Every single year, I anticipate the arrival of the luscious sweetness of my favorite island fruit, the mango. I must not be alone, because the Annual Mango Festival just keeps getting bigger! More on that later.
Throughout Guam, the magnificent mango trees dot the island from one end to the other. Perhaps you’ve driven by and not even noticed, but they’re literally everywhere, in all shapes and sizes.
Have you had your mango quota yet? If not, I invite you to stroll through some of the local fruit and veggie stands to pick up a few. Of the several varieties found on Guam, my all time favorite is the local carabao mango — fully ripened, quite sweet and very juicy. If you prefer a tarter mango, you may like yours a little less ripe and still firm. Many locals pickle mango and sell them in jars. Most likely your nearest village store will have a jar on the counter. Whatever your taste, Guam has plenty of mangos to go around. Just make sure you get yours while they’re still in season.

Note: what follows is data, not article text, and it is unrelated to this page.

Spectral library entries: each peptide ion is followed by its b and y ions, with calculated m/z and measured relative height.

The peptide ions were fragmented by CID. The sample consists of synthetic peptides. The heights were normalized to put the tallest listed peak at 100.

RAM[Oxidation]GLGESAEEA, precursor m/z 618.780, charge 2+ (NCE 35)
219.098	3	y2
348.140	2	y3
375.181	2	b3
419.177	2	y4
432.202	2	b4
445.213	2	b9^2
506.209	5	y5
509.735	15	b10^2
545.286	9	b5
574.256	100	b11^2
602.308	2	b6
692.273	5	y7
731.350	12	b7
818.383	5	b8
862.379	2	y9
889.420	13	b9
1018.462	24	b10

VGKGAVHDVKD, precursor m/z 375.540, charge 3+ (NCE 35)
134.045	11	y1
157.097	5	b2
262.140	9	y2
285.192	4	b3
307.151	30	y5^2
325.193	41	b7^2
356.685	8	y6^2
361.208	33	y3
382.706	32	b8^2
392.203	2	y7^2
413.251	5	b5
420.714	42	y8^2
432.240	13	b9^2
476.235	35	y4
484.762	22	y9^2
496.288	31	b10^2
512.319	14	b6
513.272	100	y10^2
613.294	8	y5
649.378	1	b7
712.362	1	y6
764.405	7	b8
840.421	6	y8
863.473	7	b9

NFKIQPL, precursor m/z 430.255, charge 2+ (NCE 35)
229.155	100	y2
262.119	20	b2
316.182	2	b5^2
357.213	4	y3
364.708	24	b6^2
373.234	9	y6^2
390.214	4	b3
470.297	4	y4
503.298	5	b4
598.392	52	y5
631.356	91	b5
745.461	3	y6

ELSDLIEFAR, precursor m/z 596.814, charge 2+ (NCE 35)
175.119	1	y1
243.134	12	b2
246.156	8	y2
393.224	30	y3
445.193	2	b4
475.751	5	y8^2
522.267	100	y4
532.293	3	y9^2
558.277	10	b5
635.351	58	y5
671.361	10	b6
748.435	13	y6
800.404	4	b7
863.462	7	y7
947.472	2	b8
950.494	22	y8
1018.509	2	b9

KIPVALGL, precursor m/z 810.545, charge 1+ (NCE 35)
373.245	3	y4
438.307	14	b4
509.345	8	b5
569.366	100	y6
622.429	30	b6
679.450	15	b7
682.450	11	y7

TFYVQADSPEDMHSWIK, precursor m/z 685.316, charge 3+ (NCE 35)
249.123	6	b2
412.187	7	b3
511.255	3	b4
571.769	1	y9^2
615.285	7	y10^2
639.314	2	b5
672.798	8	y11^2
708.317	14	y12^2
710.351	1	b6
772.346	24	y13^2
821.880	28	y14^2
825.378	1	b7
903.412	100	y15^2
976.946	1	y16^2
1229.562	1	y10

Not sure what to do with a mango? Wash, peel, and eat! Repeat as desired. Blend with bananas and ice, mix in with desserts, no-bake cheesecakes, make mango sorbet, mango bread, mango cake. Or, how about a platter of mango-lime salsa and shrimp? Possibilities are endless. Mango margarita anyone? Ooooh, I might need to make a trip to the kitchen!
How about a dozen or so mango cheeks, some tequila, calamansi or lime, ice, a bit of sugar syrup and blend, pour into chilled glass?
Listen to some summertime music, sit outside at about 5:30 or 6:00 p.m. and unwind. Perfect your own island style downtime.
Okay, now, how about that mango festival I mentioned? Well, fair warning, it gets packed. Go early so you get the best offerings. Because this is a popular event, it gets crowed and hot; shorts and a hat will help. A feast for the eyes as well as the palate, you’ll try mango smoothies, mango jelly, and see an array of color and texture. This year the Sixth Annual Agat Mango Festival is to be held June 9 and 10.
Kym Pangelinan has lived on Guam for 27 years, moving to the island with her Chamorro husband shortly after the fish head debacle. She is a happily married mother of three. Knowing what it’s like to be FOB/FOP (fresh off the boat/fresh off the plane), Kym shares her humorous insider quips and tips.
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